Denim: Fashion’s Frontier
10 Jan 2016
The Museum at FIT presents Denim: Fashion’s Frontier, December 1, 2015 – May 7, 2016, an exhibition that explores the multifaceted history of denim and its relationship with high fashion from the 19th century to the present. Denim features more than 70 objects from the museum’s permanent collection, many of which have never been on view. In addition to the history of jeans, Denim examines a variety of denim garments—from work wear to haute couture—in order to shed new light on how a particular style of woven cotton has come to dominate the clothing industry and the way people dress around the globe.
Because of its durability, denim began as an ideal fabric for work wear— most famously in Levi Strauss & Co.’s clothing for the fortune hunters of the 19th-century California gold rush. Today, denim is one of the world’s most beloved and frequently worn fabrics. It is speculated that on any given day, more than half the world’s population is wearing jeans.
The exhibition starts with an example of Levi Strauss & Co.’s most famous style of jeans—the 501®. This style of jean continues to dominate the market today.
The history of denim is chronicled in this museum exhibit from its beginnings with rare pieces of denim work wear from the 19th century. A pair of work pants from the 1830s-40s that predate Levi Strauss & Co.’s jeans production and a woman’s work jacket from the late 19th century show that denim was not only a menswear fabric.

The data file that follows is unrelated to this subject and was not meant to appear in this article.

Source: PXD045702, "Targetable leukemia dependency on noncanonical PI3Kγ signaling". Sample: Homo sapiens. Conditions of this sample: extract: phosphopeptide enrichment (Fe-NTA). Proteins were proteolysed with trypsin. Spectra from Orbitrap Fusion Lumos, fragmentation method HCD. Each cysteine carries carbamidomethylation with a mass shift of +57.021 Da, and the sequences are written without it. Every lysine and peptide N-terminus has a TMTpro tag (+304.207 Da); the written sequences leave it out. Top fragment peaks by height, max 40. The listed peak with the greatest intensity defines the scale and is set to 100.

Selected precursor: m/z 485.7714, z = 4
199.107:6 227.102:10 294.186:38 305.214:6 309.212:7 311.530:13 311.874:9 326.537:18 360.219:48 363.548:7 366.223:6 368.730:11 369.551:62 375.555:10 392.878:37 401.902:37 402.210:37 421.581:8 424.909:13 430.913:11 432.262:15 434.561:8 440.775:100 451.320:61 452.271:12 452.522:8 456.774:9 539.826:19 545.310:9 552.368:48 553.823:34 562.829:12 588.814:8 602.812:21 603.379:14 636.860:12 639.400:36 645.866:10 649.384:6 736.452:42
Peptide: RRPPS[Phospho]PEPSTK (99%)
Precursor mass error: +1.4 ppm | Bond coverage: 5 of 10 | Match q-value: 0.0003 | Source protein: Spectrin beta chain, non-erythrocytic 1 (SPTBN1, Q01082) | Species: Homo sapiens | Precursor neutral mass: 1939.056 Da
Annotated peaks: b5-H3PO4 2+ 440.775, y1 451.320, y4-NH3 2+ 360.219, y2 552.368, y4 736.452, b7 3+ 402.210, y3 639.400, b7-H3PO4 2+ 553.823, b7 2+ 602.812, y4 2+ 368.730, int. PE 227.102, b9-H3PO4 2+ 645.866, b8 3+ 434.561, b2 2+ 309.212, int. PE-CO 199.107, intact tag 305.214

By the 20th century, denim was used for a variety of clothing. Prison garb, naval uniforms and a fashionable women’s walking suit from the 1910s rendered entirely in a striped, white denim is on display in this section.
While visiting this museum you can see two distinct genres of lifestyle clothing that shifted denim’s cultural associations: “Western wear” (which emerged alongside the popularity of dude ranch vacations) and “play clothes” (which were designed to outfit fashionable men and women while engaging in an array of new leisure activities, such as tennis and days at the beach). Examples from both of these categories are on view, including a pair of “Lee Riders” from the 1940s and a woman’s denim play ensemble from the 1930s.
In the 1960s, denim became associated with the hippie counterculture movement. The hippies’ particular use of denim established certain trends, such as bellbottom jeans, embroidered denim, and patched denim. Examples of these different styles are on view.
The final section of garments looks at how contemporary designers experiment with denim as a vehicle for postmodern pastiche and deconstruction. Ensembles include a dramatic evening gown by Junya Watanabe, entirely constructed from pre-worn jeans, and pieces from eco-brand EDUN and artist Susan Cianciolo.
Between 2014 and 2015, denim saw a resurgence on runways around the world. A number of garments in the exhibition have been newly acquired by The Museum at FIT from the most recent collections. Among these looks are women’s wear from Dries Van Noten, Chloë, and Sacaï, as well as menswear pieces from Ralph Lauren and Rag & Bone.
Denim: Fashion’s Frontier is organized by Emma McClendon, assistant curator of costume. It is on view from December 1, 2015 to May 7, 2016.
22 May 2016 -